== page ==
Bridgeport Telegram, January 14, 1918

Bridgeport Telegram

January 14, 1918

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Issue date: Monday, January 14, 1918

Pages available: 16

Previous edition: Saturday, January 12, 1918

Next edition: Tuesday, January 15, 1918 - Used by the World's Finest Libraries and Institutions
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Publication name: Bridgeport Telegram

Location: Bridgeport, Connecticut

Pages available: 216,001

Years available: 1918 - 1978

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All text in the Bridgeport Telegram January 14, 1918, Page 1.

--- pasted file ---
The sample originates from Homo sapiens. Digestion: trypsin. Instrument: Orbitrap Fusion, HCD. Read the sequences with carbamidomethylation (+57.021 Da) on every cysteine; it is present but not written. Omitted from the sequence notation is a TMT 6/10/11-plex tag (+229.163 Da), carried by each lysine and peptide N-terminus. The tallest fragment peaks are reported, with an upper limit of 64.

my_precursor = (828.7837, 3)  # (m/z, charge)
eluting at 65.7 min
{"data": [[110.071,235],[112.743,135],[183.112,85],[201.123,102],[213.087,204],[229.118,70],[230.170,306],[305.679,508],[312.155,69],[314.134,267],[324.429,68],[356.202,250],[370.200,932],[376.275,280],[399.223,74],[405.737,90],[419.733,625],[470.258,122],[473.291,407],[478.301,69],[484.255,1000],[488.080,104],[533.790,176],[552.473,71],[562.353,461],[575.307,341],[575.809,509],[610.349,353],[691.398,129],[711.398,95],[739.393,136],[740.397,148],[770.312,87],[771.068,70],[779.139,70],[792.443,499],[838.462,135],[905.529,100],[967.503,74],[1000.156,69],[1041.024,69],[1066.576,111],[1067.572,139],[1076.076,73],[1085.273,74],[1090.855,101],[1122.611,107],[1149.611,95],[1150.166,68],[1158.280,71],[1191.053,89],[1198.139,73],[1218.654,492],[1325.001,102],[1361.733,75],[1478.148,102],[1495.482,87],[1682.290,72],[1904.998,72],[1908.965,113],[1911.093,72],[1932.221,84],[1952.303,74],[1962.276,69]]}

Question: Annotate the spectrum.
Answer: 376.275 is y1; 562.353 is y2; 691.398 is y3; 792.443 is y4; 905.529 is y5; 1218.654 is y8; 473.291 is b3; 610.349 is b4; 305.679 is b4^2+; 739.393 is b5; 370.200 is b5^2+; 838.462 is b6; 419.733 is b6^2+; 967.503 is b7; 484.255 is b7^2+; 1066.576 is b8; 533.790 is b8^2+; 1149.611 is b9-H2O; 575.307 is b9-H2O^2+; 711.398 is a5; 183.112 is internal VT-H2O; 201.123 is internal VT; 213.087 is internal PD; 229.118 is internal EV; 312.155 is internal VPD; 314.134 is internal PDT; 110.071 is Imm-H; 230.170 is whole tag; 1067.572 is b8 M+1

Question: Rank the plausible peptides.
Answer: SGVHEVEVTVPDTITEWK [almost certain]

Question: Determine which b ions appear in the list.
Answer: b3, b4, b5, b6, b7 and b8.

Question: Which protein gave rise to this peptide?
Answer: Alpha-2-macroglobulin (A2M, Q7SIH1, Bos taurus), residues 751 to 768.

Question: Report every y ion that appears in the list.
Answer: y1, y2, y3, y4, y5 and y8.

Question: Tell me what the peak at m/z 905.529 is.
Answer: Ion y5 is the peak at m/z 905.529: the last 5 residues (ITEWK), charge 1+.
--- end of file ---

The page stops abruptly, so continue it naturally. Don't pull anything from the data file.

Bridgeport Telegram, The (Newspaper) - January 14, 1918, Bridgeport, Connecticut Largest Morning Circulation in Connecticut THE WEATHER Fair-Warmer See Bottom First Column OL. LIV, BRIDGEPORT, CONN., MONDAY MORNING, JANUARY SIXTEEN CENTS. MES TO HAVE FIRST CALL ON COAL; ONE DEAD IN LEXINGTON AVE. BATTLE ill Take om Shops Need Be lal Fuel Administrator ays Saloons, Clubs, heatres and Cabarets ay Have to Contribute id. families will be given the fcrence over every other in- t, whether private or pub- im the event that a famine tel happens said irman Carl F. Siemon, of local committee of the [ted States Fuel Adminis- jion last night. 'No 1 in the city yesterday, and e there is a supply suffi- t to last for two or three at least, the committee is n making plans to meet a ;ine in fuel. t is an order of the fuel ad- Jstration, and I am prepared larry it out, that iri every case "ilies shall be supplied with first. We have the-right even ike coal away from the facto- to 'keep the home fires burn- and if the shortage becomes so Ising we must take that action. Ive all, ws will see that the peo- the homes do not suffer, so as there 'is any coal at all to Mr. Siemon continued, If we find there isn't enough to KNIFE LIKE WIND BELIES RISE FROM TWO ABOVE MARK llising steadily all day yes- terday until this morning at 2 o'clock when the thermo- meter registered 15 above, the temperature showed the pre- dicted cold wave spent only a short time in this1 city. Yes- terday morning at 7 o'clock the temperature was recorded nt 2 above zero and with a strong wind blowing the out- side air was decidedly uncom- fortable. Even at 15 above y.ero the wind was cutting Jn its capers. From out of the west came reports of remarkably cold weather and the wave was pre- dicted to reach this city Sat- urday night. Following the rainstorm Saturday, the weather -began to get stiffcr and Saturday night it was rather chilly. Preparations were made, however, fqr more bitter weather but cvidently llie, weather man turned the severe drafts IIP the St. JLaw- i-ence river or somewhere else where coal is more plenty. Worried over Draft Kills Self Westport Youth Brooding over Prospect of Being -Called into Service Sends Bullet Through His Heart-Was of Ger- man Descent. Westport, Jan. 13 (Special) over the receipt of his questionnaire and the prospects of his immediate-in- duction into the military serv.- of the United States, (Continued on Page Seven) ight Are laptured in taming Raid srgeant Coughlin and Officers rick .Halpin and Flanagan led the alleged gambling hoiise Justaf Valeskas, 30 Gilbert let, yesterday and besides the prietor, Michael Vorchyon, Iry Hapis, Louis Sajeros, George Is, Louis Cheliors, Louis Lain John Valeskas were taken custody. The raiders found men on the.second flpor of the Ise and in the bedroom, -while [6 and a pack of cards were en as evidence. All of them le charged -with gambling, fumerous complaints have been le against Valeskas. John Vales- I brother of the proprietor of joint, -was not only charged gambling but he was also Irged with interfering with an ier on' duty. he police say that Valeskas' It was one of the in the'city and within the past weeks they allege that they had many complaints about brazen way'in which the owner house carried on the busi- of gambling. lat tbe raid did not come as a arise to the police who say that have1 been watching the house [some time1 but it was only yes- lay that Sergeant Coughlin de- ed that the time was ripe to 5oth Valeskas and the frequen- ce the gambling, den are being I for City court this forenoon. WEATHER REPORT. Xew York: Fair, so cold Monday; Tuesday in- lastng cloudiness, probably snow I night. South New England: Fair Mon- slightly warmer; Tuesday in- fasing cloudiness and warmer. Although temperatures are still kch below .the seasonal average ft of the Rocky mountains they considerably higher than on llurday except in New England along the south Atlantic Differ as to Peace Parleys German Press Association Gives Inspired Report, While Russian Press Adds tons Omit. Amsterdam, Jan. report of the AVolff Bureau, the German semi-official news agency oh Saturday's deh'bcfti-' tions at the Brest-Litovsk peace conference says that at the opening of the sitting Count the Austro- liungarian. foreign minister, announced that the Central Powers recognized the Ukraine delegation as "an independent delegation representing .the Ukraine but that formal recognition of the Ukrainian republic as an inde- pendent state would be reserv- for the peace treaty. M. Trot-zky, the Bolsheviki for- j eiga ministcv, followed Count Cxer- nin saying ihat such conflicts as had occurred between the Russian government nnd the Ukraine "have had no connection with the ques- tion of self-determination of the Ukraine, concerning which there is no room for conflict between the two "sieterx. republics." M. Bolubowyscs, the Ukrainian secretary of state accepted tho statements of Count Caernin and 31. TrotzKy and announced that his delegates would participate in the peace negotiations on that basis. Claim of Transgression. Later in the session the dele- gates discussed the IGerman claim that the .Russian wireless state- ments issued during the recess con- stituted a transgression of the spir- it of the armistice. M. desired to know'in what particu- lar the spirit of the armistice had been transgressed by the communi- cations and General Hoffmann ot the German delegation replied: "At the head of the armistice treaty stood the words 'Bring (Continued on Page Nino.) Want U. S. Limit Control of R. R. to War ce Rudolph Matthias, a wqdl known Westport young man shot and killed himself to-night about 9 :30 o'clock in the garage of William F. Tenney, of Sylvan avenue. Matthias was engaged as a chauffeur for Mr. Tenney during the past three years. Sends Btillet Through His Heart. The first intimation that any- thing was v.'rong with the young man came last night about o'clock whfcn Mr. Tenney heard a shot which seemingly came from his garage. Rushing out to the building he asiended the stairs leading to the chauffeur's roonia on the second floor, and upon en- tering the f.partment found Mat- thias stretched out on the floor with a rifle bullet through his heart. The discharged gun lay near the body. Mr. Tenney at once notified the authorities of the happening and Examiner Dr. Samuel H. of Norwalk, was soon on the" Scene, He examined the and- s'.lated --that -the. yo.ung man prohably died instantly. Mi1. ''Matthias' was i about 25 years old, and- is survived "by his fath- er and mother, and a number of sisters and brothers all of whom reside in Greens Farms. He was employed for the throe years as a chpcul'fcur for William F. Garfield to Cut Down Coal Supply to All Non-Essential Industries Washington, Jan. of coal to the less essential industries in eastern cities as a means of relieving the fuel famine will be begun early this week. Reports to- day to the fuel administration told of continued widespread suffering in New York, Philadelphia and other cities. Apportionment of coal will be left largely to federal fuel administrators in the states in-which supplies are short. They will work under general instructions from Fuel Administrator Garfield to supply first householders and next industries producing war materials. Many in- dustries whose products are npt necessary for waging the war probably will be required to shut down at least three days a week until the fuel crisis is over. Fuel Administrators in the various states already have been given rather wide powers in apportioning coal in cases of emergencies, but the shortage has become so throughout the east that Dr. Garfield has decided specific instructions concerning distributions must be The less essential industries will be treated alike in all the eastern states .and fuel administrators will be asked to, observe the general rules to be drawn._________ Of German Descent. .He was always a yojii steady and temperate after .receiving hisv -n of bu .nnaire last week, became silent and mo- rose. Matthias was of German de- scent, his father and mother hav- ing been born in Germany. He himself was born in America, how- ever, and the, chances Avere that he would be included in the next draft. If is believed that this fact had been preying upon his mind for some time past, and lie chose suicide as the easiest way out of the difficulty. Fight over Citfds, Hold Ex-Policeman ressure is again low through- tho Rocky mountain region the district to the westward h quite general snows and rains there was some snow in Ar- sas, Missouri, Southern Illinois, west portions of Kentucky and nnessee and in the Jake region d the St. Lawrence valley. Else- ere the weather was generally r. he southern section of the mountain disturbance will ve eastward attended by rains the gulf states and snow in Ten- issee and the Ohio valley, ron- uing Tuesday east of the Mis- sippi river and extending into lake region and the iniddlo and th Atlr.ntic states with rain in lower district. emperatures will be somewhat her as a rule. Tuesday a moderate fall in the cast Gulf tes. T> AIJT.-Y MAX.U-. in. I 4: 47 in. i a. 1> In In Water. Sfts.. in. in. New York, Jan. Railroad executives representing 177 roads and 90 per cent, of the mileage in the United States at a conference held here to-day to consider plans for safeguarding the interests they represent while under federal man- agement, decided to ask Congress to limit government control to the period of the war. The executives believe the bill now pending in Congress is too vague because it does not set a derinito date for the government to relinquish the railroads. They could see no reason, it was why it should not lie fixed for the duration of the war as has been the case with other industries which have come under federal management. The bill reported out of commit- tee would' empower the President to retain control of common car- riers "until otherwise decreed by the The conference which wns held at the Grand Central Terminal, failed by Frank Trumbull, it-man of (lie railway r-xecni- advisory board. Nearly .100 wen- present. The session was ex- ecutive. Former, detective and police- man Frederick L. Feeley, of 405 Hollister avenues was arrested on Golden Hlil street yesterday al'1.- ernQon by Patrolman Sheehan on a technical charge of assault on Mutt hew J. Layman of 52 Sedg- wick avenue. During the tight Hi's. Feeley, the former policeman, and Layman, who is employed ;IK a bartender, figured so.prominently that neighbors were forced to call the attention of Patrolman Sbee- to the light which is alleged to have started during a pokfjr game in which Feeley alleges that Lay- man ulternpted to client him and his wife. It is alleged that the three wen- enjoying a quiet. Sunday after- noon game of poker when. Kneley claimed that he hud caught man cheating. As'the direct out- come of this charge words were in- ter changed thai ended only when the light slinled and Patrolman Sheehan placed the three under arrest nnd summoned the patrol wagon from the box at ;hc cornex of Golden Hill and Main streets to take the prisoners to headquarters. Layman's, Inco was marked and bruised in many places. Feeley also stistainod a out lip and numer- ous bruises on' hi.s head and fuo.e. Sirs. Feeley is held as a material witness in the t-nse. Struggle to Burst SnowBonds Hundreds of Thousands in Chicago Wield Pick and Shovel in Attempt to Break Traffic Women in Bloomers Head S n o w Fighting Squads. Chicago, Jan'.; and shovels, wielded by hundreds of thousands of volunteer workers and tens of thousands of municipal and railway em- ployes" to-day succeeded in breaking the absolute traffic tie up in Chicago.and the Mid- dle :West which had been caused by the intense blizzard that swept over this section Friday and Saturday. All at Work. and children ben willingly to the, task of breaking traffic ways through the deep while sunshine from a cloudless sky enabled them to make such progress that to-nigh railroads entering: Chicago resumet limited service after being tied up .since yesterday afternoon. Aneen brought to the attention of the local draft boards and they, have been settled accord- ng to the best judgment of the officials.' Pn accordance with new govern- ment rulings the drafting of neu- tral allies has been made impos- sible. This is a matter of great importance, and with the many nationalities registered under the selective service draft in Bridge- port it is believed that fully 10 per cent, of the men now serving In the National Army may claim ex- emption on these grounds, and about 20 per cent, of registrants included in the registration of June 5, may be included in the neutral Saloons to Gut Hour More Off To Restrict Opening Time to o'Clock-Stores Expected to Reduce Hours-Theatres to Sub- mit Plan to Save Coal. According to a voluntary de- cision submitted yesterday to Carl F. Siemon, chairman of the local fuel committee, the saloons of Bridgeport will not open for business to-day until this morning, instead of as first announced. The saloons will close to-night at 10 :30, making a saving of four hours consumption of fuel and light. This action was reported to Administrator Siemon, who informed The Telegram last night, following a meeting of the Bridgeport Beer, Wine and Liqupr Dealers' association on Saturday. Cabarets to Follow Suit. "The cabarets must follow the same. hours as the saloons." Mr. Siemon said last night. "The ho- tel bars and the club bara will also be expected to close at the hour voluntarily designated. by the sa- loon men. If they refuse, to co- operate, then the committee 'must refuse to allow them coal, "when' there are so many other needs for the fuel." The fu'el-'; committee is at the present time devoting- a'large'share of its attention to the advancement of fuel conservation in Bridgeport. They are working at all sources, a'nd' results are being obtained constantly. "Our idea Is to help in every way Mr. Siemon told a T.ele- gram reporter last night. "I-think any fair-minded man appreciates that. We don't want-to put-any fellow out of but our families must be supplied with coal first." Evpcct Stores to Act. Then in answer to some misdi- rected criticism that has been wafted towards the fuel committee, he said; "The committee hasn't said a word to the stores of the city with regard tft closing. We expect them to act patriotically and voluntarily, the same as the other bodies and places that have agreed to reduce hours to save HUNS SAY GRAIN SHIPMENTS SHOW NEARING OF END Amsterdam, Jan. scmi-ofliclnl Nonldetitsche Al- Icgcims Zcitii'ng of Berlin publishes a report front Wash- ington that the United States is 'Sending bushels of wheat to Kiirope nnd adds: "This is a heavy blow to the entente cause. Shorn of rhetorical it means that America has decided not to appear on the Kiiropeaii battle Held for an indcllnitc time. What moved President Wilson to this change; of front, which is the most important development in American war The newspaper attributes it partly to the achievements ot the German submarines, pai't- ly to internal causes, and. cs- lieclally to growing pacifism and friction with Japan. It continues: "The last hope of the en- tente has gone. It will in- evitably cause deep depression in France, whose bread ration may increased slightly but for whose1 war weary troops there is now no hope ot re- lief." Hun Drive Balked by Snowfall Expected Thrust Is De- layed for Weeks, Pos- sibly Months, By Winter Weather on All Fronts. Winter'has. settled down in earnest all the important war froiits, and beyond artil- lery which are being carried out over very limited there has been little fighting either in the west or in the "east. Only patrol en- counters are reported along the British lines, and-artillery action at two points French front. In Italv rific artillery and fighting has. given aerial warfare, wru'ch, spectacular, has little bearing: on the progress One Dying, 2 Wounded 8 Arrested Row Starts over Disagree- ment of Coffee House of Dead Man Escapes with In- Show More than 30 Shots Were Fired Murder Com- mitted with Dirk. One dead, one dying at St. Vincent's hospital, two severe- ly wounded and seven men- arrested is the police record at. press hour this morning oi the shooting affray and murder'at- 41 Lexington avenue at about last evening when Vin- ceuzo Paoli, of 41 Lexingtonx avemfe, stabbed to death, Joseph Zsango, of 96 Fulton street, was shot twice through the abdomen and is .expected to die at any time, Vincenzo. Nodafavi, of 141 Grand was shot through the right leg, nd Joseph Luria, 28, of 234: avenue, Avas shot in (Contained on Pago Nine.) Delay Action on Suffrage for 2 Weeks on the the ter- i n fan try way to howevei direct of the alien class. To Continue Work. Latest news issued from Wash- (Continued on 1'ngc Scvon) Many Hurt as Trolley Plunges Down Hill Tliompso.Hville, Jan.. dozen passengers were cut or bruised here to-day when a trolley car ran wild clown a steep hill and crashed into the rear-of another standing on a switch. The air- brake on n through car from Hartford on the Hartford nnd Springfield line failed to work and the trolley sped down grade un- controlled, the motorman jumping off. 200 feet from the collision. None of the passengers was seriously hurt, although some had severe cuts from broken window nnd others were bruised by 1 being thrown against seats. Washington, Jan. vir- tually all important legislation still in formative stages, Congress plans this week to keep its committees steadily at work on the administra- tion railroad bill and other pond- ing measures and with Avar pre- paration investigations. On Tuesday the senate will dis- pose of the" resolution proposing to give the president power to con- trol the print paper industry. Somo senators think it socialistic and unnecessary and considesaWIe op- position has developed since the measure hau been -under debate. In, the house work on huge ap- propriation bills is proceeding rapidly with disposal of. tlie'aii- -nual Indian budget set for Tues- day. Xo move to bring up the woman suffrage constitutional amend- ment, approved by the house dur- ing the past week, is expected for at least a fortnight in the senate, although its opponents, believing they now have enough voles to de- feat it, .are anxious for an -arly vote. With Secretary Baker's examina- tion in the senate military com- mittee's war inquiry concluded, the committee will resume to- morrow further inquiry into the proposal to establish a new de- partment of munitions, which President Wilson and Secretary Baker oppose. Daniel Wi'lard, chairman, Bernard Baruch and other members of the War In- dustries Board, and members of the Council of National Defense, possibly including Secretary Dan- iels, are to be examined durivg the week. The committee plans to tempor- arily suspend its hearings thi.s week and take up the question of creating a. munitions director; pro- ceeding afterward with investiga- tion oC other war department ac- tivities. Interstate Commerce Commis- sioner Anderson will resume his of railroad legislation to-morrow before the senate in- terstate commerce committee and the. similar house committee will hear railroad executives. 't campaign when confined to combats between individuals or squadrons. For nearly a. month now tin front in France and Belgium hai been almost snowbound. Thus thi long awaited German oCt'onslvi with the heavy reinforcement which Germany transferred Iron the '.Russian front to the west, luv been delayed for weeks, if not, pos- sibly, for months. With the Knssinns. The peace negotiations between the Bolshevik! and the represent- atives of the quadruple alliance at Brest-L.Hovsk continue, but without definite results. Another delay in the assembling of the Constituent assembly is likely be- cause of tho issuance of a decree at Petrograd providing for new elections to replace members OL the' Constituent assembly who a.i-o deemed not to represent the in- terests of the workmen and peas- ants. According to reports the Tlussian capital northern .Russia i.s to receive ample food supplies from Ukraine, through the recon- ciliation of the Bolsheviki and the Ukrainians. Every effort has been made in the past few weeks by the Bolsheviki authorities to pre- vent the threatened famine in Pe- trograd and cities oC Russia he left leg. The nun-der is said to have taken place when the partners of a cof-' ee house at 41 Lexington met. last evening to .discuss question of ejecting: Paoli and his family from his quarters in tha of the house where he 'had moved after he had been ejected from his former home 'on Main street. Chamber Blood Smein-eil. The refusal to supply Paoli and- his family with coal for the stdva in their quarters brought the mat- ter to a head and Paoli left the' building to return in a short with a number of men who start-: ed tho fight in the building that, only onued when the police broke. down'the door of the house and gained entrance to the blood- smeared chamber. While the police have arrested the three men shot and four-men believed to have been in the fight. they are confident that all .of gunmen have not been rounded up as yet nnd at press hour this the detective bureau wa9; out on the case and looking for. other members of the gang that: shot the three men and stabbed Paoli. Gunmen figuring in fight had made good their escape police arrived at 41 Lexing; ,va avenue and found only-the deed and dying in the little rear, room of the coffee house. Bloody Meets Eyes. When Sergeant Poland .received (Continued on I'ligc Seven) Boy Who Chops to Keep Family Warm Is Stricken Famished with the cold. Alfred Lynch, 9, of 19 Quarry street, fell in a swoon in the cellar of his home yesterday afternoon while chopping a few sticks of wood with which to keep the other eight members of his family warm. He is only nine yerfrs of age and his mother sent him to the cellar 1'o'r the wood that she might prepare breakfast. The fire was needed and Alfred remained in the cellar so long that another member of. the family went down to look him up. He re.ported the condition of Al- fred and a hurry call was sent to' the Emergency hospital. Dr. James K. Keegan of the hospital staff hurried to the address and found the boy. After a few warm drinks and some liquid food the boy recovered rapidly and last night while not in a dangerous condition he was not able to' get out of his bed. (Continued on Par- Seven) Cold Wave Broken but Several Die Washington, Jan. uni- formly higher temperatvires report- ed from all parts of the country, the weather bureau to-night an-'. iiounced that the cold wave that hns .gripped all states east of Rocky mountains for several days now is broken. Williston, N. D., with 34 reported the lowest temperature in the country, while at St. Paul the mercury fell to ten belovr. Louisville six below, Chicago four below and St. Louis two below. From the south were reports of zero at Nashville, four above aft above at Birmingham.- four above at Little Hock, and- 20 above at Mobile. j Cleveland, Ohio. Jan. a biting wind and an official tem- perature registering eight bolow zero, railroad transportation facilities practically paralyzed and hotels filled with stormbound. guests, this city to-night i.s isolated in the big blizzard that swept from the Rocky mountains to Atlantic and the Culf of Canada- One man was to death and two outers are in, the hospital, one. near death and the other hai his reason undermined from expo- of accidents, froscn feet and handji sure to the bitter weather. Scores are. reported. Plate glass in the downtown district were broken by the excessive cold. Cumberland. Mr.. was the coldest morning of the winter with the temperature eight degrees below zero in tills city, and 13 below at Frosttaurg. Kno.Nvillc. Tenn.. Jan. Tennessee river on the city front was frozen over here to-day, for the first time in 50 years. ;